But I shouldn’t take my misery out on Mel. Sister bonding.


She waggled her finger at me. “Don’t be jealous just because I’m marrying old money.”


Now she was just rubbing it in. I stretched my smile wider. “It’s impressive that they managed to keep the money in the family.” Most family wealth vanished after a few generations, wasted by spendthrift heirs.


The jeweler extended his narrow hand, palm up, and smiled. “Two hundred and fifty Euro.”

Trying not to wince, I handed over my credit card. His large colleague carefully put the jar and pinecone in a paper bag and handed it to me.


Grazi,” I said with feeling. After what I’d paid for it, I appreciated the care he’d taken wrapping the jar.


The big man gave me a shy smile in return.


The jeweler laughed. “Do not mind Bruno. He is not so smart.”


My smile faltered. Bruno might not be bright, but he wasn’t deaf. Even if he didn’t speak English, it was an unkind thing to say.


Melanie shuttled me from the shop. She slid the sunglasses from the top of her head onto her nose. “Now to track down Mom.”


We found our mother in a ceramics shop buying Christmas ornaments. She was dressed like a stereotypical American in her white jeans, denim blouse, and squash blossom jewelry. A new Sicilian scarf with lemons on a blue background was tied around her neck.


Being a stereotypical American myself, I repressed a grin. My mother definitely upstaged me in my blue jeans and Paranormal Museum hoodie.


After she finished paying for her ornaments, we wandered the town. Melanie seized a table at a pasticceria with outdoor seating. The waiter fawned over Melanie in a gratifying fashion -- gratifying for my sister, at least.


“You need to try the cannoli here,” Mel said, signing a napkin for the besotted opera fan. She handed it to him and ordered in rapid-fire Italian.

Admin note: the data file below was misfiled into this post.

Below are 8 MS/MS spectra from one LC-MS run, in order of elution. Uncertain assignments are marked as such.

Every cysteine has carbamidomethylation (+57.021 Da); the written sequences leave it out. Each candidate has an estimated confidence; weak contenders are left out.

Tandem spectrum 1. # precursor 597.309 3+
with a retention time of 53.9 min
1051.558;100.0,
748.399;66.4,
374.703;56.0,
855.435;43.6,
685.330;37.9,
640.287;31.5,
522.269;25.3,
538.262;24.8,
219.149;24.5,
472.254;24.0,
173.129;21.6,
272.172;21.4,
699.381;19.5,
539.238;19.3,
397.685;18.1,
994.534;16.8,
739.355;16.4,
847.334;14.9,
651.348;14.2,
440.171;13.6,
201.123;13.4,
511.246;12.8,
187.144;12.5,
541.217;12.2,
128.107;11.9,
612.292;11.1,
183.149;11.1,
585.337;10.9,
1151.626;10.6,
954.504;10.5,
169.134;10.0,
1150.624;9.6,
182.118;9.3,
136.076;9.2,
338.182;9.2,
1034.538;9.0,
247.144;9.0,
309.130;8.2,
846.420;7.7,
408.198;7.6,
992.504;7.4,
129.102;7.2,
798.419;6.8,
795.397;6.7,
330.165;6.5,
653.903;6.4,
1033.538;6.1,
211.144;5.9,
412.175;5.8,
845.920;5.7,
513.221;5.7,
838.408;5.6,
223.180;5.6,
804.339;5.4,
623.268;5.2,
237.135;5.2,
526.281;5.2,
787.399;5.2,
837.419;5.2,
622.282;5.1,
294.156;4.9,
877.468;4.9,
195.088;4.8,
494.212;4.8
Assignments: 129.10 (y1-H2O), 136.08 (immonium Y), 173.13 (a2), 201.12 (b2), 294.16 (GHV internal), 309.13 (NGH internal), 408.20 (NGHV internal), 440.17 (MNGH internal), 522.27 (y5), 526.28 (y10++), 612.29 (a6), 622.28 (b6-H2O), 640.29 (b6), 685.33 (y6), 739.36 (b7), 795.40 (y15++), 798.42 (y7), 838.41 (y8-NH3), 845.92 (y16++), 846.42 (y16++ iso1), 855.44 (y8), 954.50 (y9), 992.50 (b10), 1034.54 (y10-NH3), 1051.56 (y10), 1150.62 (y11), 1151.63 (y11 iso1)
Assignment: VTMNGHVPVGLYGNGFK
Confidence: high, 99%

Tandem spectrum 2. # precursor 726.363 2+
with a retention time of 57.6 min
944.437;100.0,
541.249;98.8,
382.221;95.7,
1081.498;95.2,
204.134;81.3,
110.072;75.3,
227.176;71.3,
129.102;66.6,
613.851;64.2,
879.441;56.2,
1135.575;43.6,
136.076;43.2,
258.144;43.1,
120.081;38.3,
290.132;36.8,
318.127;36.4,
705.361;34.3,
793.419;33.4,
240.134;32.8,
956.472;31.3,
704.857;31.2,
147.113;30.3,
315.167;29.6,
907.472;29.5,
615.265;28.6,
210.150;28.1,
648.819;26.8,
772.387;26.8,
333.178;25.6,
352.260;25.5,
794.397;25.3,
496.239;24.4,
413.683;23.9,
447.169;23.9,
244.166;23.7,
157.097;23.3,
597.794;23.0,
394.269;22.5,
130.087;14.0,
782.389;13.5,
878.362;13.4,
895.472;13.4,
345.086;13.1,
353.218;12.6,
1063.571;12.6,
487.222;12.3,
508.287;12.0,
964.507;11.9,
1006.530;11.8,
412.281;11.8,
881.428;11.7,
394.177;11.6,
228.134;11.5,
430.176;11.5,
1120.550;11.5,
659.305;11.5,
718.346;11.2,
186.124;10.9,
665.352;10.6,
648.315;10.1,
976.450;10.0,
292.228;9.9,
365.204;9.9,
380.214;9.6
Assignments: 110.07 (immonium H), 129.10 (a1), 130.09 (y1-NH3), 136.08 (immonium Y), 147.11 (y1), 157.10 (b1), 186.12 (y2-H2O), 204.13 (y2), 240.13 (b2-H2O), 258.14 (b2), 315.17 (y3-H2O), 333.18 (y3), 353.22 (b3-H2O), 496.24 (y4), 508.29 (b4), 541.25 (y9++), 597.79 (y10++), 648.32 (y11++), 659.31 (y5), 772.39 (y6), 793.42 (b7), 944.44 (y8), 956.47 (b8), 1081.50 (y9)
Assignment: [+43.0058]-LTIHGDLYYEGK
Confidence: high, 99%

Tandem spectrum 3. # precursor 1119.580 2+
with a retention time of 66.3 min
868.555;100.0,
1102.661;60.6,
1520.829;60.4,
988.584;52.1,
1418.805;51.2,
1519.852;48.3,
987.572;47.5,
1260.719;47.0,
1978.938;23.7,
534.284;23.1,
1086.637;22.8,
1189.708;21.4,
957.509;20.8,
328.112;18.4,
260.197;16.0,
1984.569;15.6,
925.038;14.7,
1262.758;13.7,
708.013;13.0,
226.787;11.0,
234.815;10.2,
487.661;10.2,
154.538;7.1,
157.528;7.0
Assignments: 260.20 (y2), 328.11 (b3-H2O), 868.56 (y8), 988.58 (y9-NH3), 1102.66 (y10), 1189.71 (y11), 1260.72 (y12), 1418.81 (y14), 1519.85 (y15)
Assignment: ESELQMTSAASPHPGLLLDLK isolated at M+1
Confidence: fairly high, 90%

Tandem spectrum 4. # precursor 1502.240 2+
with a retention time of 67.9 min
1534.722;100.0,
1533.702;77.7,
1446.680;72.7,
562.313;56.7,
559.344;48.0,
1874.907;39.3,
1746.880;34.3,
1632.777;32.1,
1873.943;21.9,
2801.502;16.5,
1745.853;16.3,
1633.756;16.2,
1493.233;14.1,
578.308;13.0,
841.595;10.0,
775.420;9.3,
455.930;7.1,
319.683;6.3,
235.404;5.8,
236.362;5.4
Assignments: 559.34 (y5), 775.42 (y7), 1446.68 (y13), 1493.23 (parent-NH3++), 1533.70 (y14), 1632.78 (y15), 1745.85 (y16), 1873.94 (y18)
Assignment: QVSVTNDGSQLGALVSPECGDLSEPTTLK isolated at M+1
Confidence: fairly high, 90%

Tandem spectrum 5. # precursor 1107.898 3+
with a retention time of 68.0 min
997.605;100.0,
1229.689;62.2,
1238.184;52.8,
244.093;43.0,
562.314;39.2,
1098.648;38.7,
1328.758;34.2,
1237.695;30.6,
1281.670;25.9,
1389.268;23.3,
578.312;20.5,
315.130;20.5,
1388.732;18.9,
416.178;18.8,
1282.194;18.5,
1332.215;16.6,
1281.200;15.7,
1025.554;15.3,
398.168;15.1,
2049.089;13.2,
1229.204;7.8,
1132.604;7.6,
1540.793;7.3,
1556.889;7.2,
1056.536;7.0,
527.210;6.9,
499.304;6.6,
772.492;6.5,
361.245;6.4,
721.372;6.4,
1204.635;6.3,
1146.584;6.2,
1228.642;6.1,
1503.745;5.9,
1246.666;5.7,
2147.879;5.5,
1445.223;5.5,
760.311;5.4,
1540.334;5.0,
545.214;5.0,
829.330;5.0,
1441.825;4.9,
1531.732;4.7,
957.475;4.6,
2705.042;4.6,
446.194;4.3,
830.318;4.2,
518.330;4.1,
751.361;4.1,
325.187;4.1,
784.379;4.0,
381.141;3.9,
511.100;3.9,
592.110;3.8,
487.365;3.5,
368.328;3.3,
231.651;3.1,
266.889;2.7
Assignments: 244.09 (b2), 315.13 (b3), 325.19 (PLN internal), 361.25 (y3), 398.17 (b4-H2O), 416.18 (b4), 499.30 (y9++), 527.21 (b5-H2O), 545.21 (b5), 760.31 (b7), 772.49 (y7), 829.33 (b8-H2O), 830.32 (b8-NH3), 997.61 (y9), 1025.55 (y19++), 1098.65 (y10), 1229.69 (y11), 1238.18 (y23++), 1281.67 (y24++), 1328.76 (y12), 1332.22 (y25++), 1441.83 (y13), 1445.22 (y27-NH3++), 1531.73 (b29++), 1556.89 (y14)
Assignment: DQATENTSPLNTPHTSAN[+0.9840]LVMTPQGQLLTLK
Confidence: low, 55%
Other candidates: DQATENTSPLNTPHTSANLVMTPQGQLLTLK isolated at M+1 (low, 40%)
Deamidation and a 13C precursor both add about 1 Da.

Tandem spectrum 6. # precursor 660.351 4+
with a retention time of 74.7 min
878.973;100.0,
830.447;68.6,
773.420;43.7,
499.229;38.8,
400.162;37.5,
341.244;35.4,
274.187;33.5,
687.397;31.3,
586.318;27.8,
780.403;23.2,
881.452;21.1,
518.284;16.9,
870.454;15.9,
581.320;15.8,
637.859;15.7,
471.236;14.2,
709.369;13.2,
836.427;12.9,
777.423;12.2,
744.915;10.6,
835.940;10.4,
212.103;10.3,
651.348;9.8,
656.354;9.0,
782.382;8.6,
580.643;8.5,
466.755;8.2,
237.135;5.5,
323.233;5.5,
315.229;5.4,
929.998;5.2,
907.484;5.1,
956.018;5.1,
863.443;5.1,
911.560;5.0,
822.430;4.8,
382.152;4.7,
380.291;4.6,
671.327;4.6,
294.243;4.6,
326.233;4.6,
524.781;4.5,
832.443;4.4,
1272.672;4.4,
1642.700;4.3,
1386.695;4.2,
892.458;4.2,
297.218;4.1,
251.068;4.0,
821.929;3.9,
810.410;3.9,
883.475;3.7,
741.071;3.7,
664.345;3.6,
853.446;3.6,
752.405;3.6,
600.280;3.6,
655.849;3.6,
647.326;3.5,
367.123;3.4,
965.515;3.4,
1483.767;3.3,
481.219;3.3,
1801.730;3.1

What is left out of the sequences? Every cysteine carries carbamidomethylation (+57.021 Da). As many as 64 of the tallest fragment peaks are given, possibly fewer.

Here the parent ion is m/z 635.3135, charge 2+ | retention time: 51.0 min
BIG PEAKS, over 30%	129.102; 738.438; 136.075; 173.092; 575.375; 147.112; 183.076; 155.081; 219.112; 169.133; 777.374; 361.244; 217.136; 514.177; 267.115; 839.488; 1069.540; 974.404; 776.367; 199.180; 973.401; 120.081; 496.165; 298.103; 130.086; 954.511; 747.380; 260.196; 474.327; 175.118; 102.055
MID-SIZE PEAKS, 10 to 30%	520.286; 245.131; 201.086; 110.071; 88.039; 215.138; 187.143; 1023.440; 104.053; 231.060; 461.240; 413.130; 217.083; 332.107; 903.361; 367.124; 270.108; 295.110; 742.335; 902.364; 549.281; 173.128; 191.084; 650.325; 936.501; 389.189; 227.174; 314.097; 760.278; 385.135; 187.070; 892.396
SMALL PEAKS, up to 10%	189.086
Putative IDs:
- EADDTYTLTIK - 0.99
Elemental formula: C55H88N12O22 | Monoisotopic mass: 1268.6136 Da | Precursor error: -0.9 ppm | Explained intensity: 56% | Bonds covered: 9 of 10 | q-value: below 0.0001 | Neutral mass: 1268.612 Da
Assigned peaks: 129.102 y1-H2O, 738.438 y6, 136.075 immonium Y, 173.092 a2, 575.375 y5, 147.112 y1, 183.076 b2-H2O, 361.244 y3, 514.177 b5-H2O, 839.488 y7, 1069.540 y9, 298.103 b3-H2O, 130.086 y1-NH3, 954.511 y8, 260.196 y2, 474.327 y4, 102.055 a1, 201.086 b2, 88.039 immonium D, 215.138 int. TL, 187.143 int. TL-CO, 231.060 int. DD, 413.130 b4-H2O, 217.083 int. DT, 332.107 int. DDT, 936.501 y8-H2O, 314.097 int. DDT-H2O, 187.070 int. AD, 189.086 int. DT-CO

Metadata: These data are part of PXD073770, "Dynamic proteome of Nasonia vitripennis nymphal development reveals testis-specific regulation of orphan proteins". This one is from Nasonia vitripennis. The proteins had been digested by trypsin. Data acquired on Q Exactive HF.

Soon we had miniscule coffees in front of us. On a tiny white plate sat a single cannolo speckled with miniature chocolate chips.


One cannolo. Three women. Do the math.


I sighed. “Someday, I’ll have a cannolo of my very own.”


“Not if you want to fit into your bridesmaid dress,” Melanie said tartly, holding her hand to the light. The ring flashed on her slender finger.


My mother smiled, crinkles spoking from the corners of her blue eyes. Was it my imagination, or had her cropped hair lightened in the two days we’d been in Sicily? The silver threads seemed less prominent.


We noshed on the cannolo and sipped coffee and watched the world go by. And despite my jet lag, I felt my mind clearing. Doing nothing in Italy has that effect.


My mother pushed away her empty cup. “Show me this cookie jar.”


Carefully, I extracted it from the bag, peeled off the tape, and unwrapped it on the table. A piece of lined paper fluttered to the pavement.


I bent in my chair to pick it up. It was an invoice, but not mine. The Euro amount was in the hundreds of thousands, and it was dated my birthday, last month.


“It’s lovely.” My mother held the blue and green cookie jar to the sunlight. “I haven’t seen anything like it. How much was it?”


“Two-hundred and fifty Euro,” Melanie said smugly. “Including the little pine cone.”


My mother blanched. “That’s an awful lot for a cookie jar.”


“Don’t worry. It can double as my urn when I die.” I frowned at the invoice. An invoice in this amount might be important. I should take it back.


Melanie snorted. “Still morbid as ever, Mad. You really need to spend more time outside your creepy museum.”


“Sure, Mel,” I said absently.


“What’s wrong?” my mother asked me.


“When they were taping up my cookie jar,” I said, “this invoice for someone else must have gotten stuck in the paper. I should take it back.”


Melanie glanced at her watch and rose. “No time. It’s probably nothing, and we’re on a strict schedule.”


“It won’t take long,” I said.


“I have to return next week for the brooch anyway,” my sister said. “I’ll give it to them then.”

I tugged my ear. “But—”


“Oh, Madelyn,” my mother said. “We’re on vacation. Relax.”


I grimaced. Right. Vacation. I folded the invoice and slipped it into the rear pocket of my jeans. We made our way back to Melanie’s red Alfa Romeo, parked on the street, and squeezed inside. My mother pushed out the side mirror, which had been folded in to keep it from getting clipped off by passing cars.


The big man from the jewelry shop walked into the middle of the narrow, stone road. He scanned the street.


“Hey.” I twisted in the back seat. “There’s Bruno. Just give me a second—”


“No time,” Melanie sang out. The sports car peeled from its spot, rocking me backward. “We’re on our way to Siracusa. You’ll love the ruins there.”